One of the challenges with the smaller electrical systems found on most boats is managing the power load. Whenever electrical loads are running on a boat, they are delivered by some power source. It might be the generator, it could be shore power, or it could be the inverter. But, whatever the power source, it has some limit on maximum output.
Different power sources have different bounds, but they all have limits. Our generator can reliably and continuously produce 42A. A common shore power configuration in North America is 50A at 240V. In Europe, 32A and 16A at 240V is common and we’ve seen as low as 6A on some shore power pedestals. Our 240V inverter can produce 25 amps and our 120V inverter can produce 33A (details on our power configuration are at A More Flexible Power System for Dirona).
Some of these bounds are quite low, and all are lower than you would expect to find in most apartments, so the electrical loads have to be managed. It’s difficult to stay within those limits, especially when there are multiple people on the boat and some might not be used to managing electrical loads. That’s why boaters frequently are resetting the breakers on shore power pedestals
|Our 240V inverter can produce 25 amps and our generator can reliably and continuously produce 42A|
Overloading the power source can range from a minor hassle to a major inconvenience. In the case of the generator, you might stall it, which results in a complete power failure until it’s restarted. Putting excess loads on a generator isn’t good for it, and stalling a generator exposes the all the electrical devices on the boat to rapidly decreasing voltage levels and the increasing current draw that results. Stalling a generator is not good for anything, but it generally can be quickly restarted. In the case of an inverter, it might lockout for a brief period after a load-driven thermal overload.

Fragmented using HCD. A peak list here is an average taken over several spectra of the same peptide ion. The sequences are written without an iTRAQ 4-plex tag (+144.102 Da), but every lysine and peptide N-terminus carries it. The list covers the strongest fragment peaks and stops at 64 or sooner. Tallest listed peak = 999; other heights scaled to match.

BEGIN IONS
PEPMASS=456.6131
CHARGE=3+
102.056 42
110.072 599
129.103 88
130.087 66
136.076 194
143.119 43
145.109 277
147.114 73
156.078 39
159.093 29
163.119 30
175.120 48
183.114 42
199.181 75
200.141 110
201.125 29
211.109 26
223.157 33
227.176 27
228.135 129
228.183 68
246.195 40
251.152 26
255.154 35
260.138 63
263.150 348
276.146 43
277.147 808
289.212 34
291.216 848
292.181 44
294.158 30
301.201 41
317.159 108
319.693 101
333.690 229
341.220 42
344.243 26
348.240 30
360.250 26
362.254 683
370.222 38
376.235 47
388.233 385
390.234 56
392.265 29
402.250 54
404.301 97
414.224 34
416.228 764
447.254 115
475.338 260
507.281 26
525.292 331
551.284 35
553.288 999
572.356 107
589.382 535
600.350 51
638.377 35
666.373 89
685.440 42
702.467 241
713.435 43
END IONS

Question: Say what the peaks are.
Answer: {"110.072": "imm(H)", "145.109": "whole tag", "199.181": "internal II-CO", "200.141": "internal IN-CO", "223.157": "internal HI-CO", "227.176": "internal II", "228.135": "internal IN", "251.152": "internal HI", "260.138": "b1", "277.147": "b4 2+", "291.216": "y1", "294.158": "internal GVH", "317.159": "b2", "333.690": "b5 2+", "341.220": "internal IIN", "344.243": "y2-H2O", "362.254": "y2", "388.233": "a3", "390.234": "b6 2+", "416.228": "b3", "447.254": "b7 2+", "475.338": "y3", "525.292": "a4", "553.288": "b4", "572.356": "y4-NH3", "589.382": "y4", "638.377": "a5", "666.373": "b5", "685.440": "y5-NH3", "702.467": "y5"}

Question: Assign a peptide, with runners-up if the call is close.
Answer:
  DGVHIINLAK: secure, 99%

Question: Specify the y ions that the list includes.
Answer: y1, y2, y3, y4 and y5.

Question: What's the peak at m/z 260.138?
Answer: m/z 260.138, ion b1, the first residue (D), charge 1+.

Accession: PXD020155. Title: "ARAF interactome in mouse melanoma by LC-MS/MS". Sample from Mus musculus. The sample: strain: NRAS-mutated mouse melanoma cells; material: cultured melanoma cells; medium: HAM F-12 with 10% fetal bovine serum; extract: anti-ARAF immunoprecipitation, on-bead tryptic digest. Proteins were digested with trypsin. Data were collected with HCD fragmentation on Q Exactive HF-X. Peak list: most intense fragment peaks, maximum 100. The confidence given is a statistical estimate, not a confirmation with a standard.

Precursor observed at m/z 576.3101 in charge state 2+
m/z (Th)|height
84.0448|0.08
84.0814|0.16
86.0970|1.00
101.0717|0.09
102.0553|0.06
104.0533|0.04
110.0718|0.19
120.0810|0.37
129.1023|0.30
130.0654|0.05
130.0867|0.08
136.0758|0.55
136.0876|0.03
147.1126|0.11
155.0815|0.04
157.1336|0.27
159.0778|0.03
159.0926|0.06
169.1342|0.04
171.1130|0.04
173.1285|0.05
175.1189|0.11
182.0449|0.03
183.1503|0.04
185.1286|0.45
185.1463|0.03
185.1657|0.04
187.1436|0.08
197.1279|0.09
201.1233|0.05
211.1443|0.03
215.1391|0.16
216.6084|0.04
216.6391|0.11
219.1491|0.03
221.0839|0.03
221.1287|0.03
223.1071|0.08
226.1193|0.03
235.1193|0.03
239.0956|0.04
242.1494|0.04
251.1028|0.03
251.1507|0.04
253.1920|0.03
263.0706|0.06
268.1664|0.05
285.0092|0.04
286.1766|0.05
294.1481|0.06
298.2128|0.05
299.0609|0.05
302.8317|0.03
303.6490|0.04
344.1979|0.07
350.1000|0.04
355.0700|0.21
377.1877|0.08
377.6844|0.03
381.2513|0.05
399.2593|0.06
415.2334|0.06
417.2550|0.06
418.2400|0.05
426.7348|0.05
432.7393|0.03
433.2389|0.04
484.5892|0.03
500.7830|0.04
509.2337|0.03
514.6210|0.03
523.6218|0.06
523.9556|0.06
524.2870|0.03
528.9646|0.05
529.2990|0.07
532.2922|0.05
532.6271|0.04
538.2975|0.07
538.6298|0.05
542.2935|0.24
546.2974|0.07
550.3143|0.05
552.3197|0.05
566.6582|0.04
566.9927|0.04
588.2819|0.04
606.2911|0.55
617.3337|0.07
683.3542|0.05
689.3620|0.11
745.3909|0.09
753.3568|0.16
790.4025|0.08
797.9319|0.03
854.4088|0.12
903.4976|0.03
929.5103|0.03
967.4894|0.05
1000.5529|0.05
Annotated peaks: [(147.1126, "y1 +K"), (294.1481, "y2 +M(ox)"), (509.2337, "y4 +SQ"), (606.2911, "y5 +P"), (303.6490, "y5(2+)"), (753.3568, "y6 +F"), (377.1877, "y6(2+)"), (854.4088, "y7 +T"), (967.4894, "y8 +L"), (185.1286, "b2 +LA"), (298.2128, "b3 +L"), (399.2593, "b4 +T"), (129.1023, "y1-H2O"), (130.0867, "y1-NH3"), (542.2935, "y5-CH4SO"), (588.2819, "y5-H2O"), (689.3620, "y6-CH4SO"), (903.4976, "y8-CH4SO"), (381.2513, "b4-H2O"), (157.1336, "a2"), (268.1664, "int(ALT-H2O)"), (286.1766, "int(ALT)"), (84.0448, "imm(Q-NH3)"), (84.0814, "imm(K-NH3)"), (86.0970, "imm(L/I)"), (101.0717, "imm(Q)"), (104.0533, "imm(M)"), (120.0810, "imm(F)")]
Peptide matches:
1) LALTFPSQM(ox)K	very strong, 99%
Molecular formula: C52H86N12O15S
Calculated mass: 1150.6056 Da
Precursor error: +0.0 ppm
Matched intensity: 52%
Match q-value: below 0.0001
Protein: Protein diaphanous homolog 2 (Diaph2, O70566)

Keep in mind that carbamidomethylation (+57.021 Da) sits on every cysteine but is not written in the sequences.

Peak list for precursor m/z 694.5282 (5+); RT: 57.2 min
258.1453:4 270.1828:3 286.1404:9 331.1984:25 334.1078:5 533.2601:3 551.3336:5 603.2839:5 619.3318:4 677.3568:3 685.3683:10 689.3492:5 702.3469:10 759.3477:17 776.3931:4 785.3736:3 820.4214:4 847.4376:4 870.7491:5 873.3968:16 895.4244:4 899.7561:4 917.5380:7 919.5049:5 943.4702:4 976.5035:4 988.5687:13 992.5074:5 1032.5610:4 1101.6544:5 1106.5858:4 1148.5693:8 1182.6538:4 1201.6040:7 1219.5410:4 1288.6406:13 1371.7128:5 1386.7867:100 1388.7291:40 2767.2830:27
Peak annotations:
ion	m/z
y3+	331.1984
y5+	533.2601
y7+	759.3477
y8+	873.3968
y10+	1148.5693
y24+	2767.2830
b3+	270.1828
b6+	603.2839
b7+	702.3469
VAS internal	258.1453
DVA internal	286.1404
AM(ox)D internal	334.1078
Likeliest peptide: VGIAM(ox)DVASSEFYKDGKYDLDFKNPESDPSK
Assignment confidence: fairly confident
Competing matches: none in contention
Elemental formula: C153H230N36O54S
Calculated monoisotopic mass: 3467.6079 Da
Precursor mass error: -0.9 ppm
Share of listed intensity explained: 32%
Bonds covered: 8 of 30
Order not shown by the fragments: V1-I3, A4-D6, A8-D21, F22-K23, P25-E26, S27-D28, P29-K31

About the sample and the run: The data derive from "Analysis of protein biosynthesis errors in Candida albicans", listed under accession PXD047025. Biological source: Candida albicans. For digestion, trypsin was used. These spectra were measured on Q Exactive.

Most boaters have experience with overloading the shore power source and popping a breaker. Resolving this can be as simple as walking outside to the shore power pedestal and resetting the breaker. But in some marinas the breaker cabinets are locked, and help from the marina staff is required to reset. If this happens in the middle of the night, the shore power might be off until morning when the marina staff becomes available. Generally avoiding power source over-draw is better for everyone on the boat, and all the powered equipment on board.
|Plugged into twin 6-amp, 240V connections along Sweden’s Gota Canal|
To prevent overloading the power source, rules must be put in place. For example, nobody can run a hairdryer when the kettle is on, the microwave can’t be used at the same time as the kettle and the dryer and HVAC or oven can’t be used together. The loads need to be managed to below that of the power source capacity, which means that those on the boat have to know both the power source maximum output and everyone using power on the boat has to communicate. It’s often the case that when a hair dryer is going to be turned on, the user will yell their intent so others on the boat don’t use high draw appliances.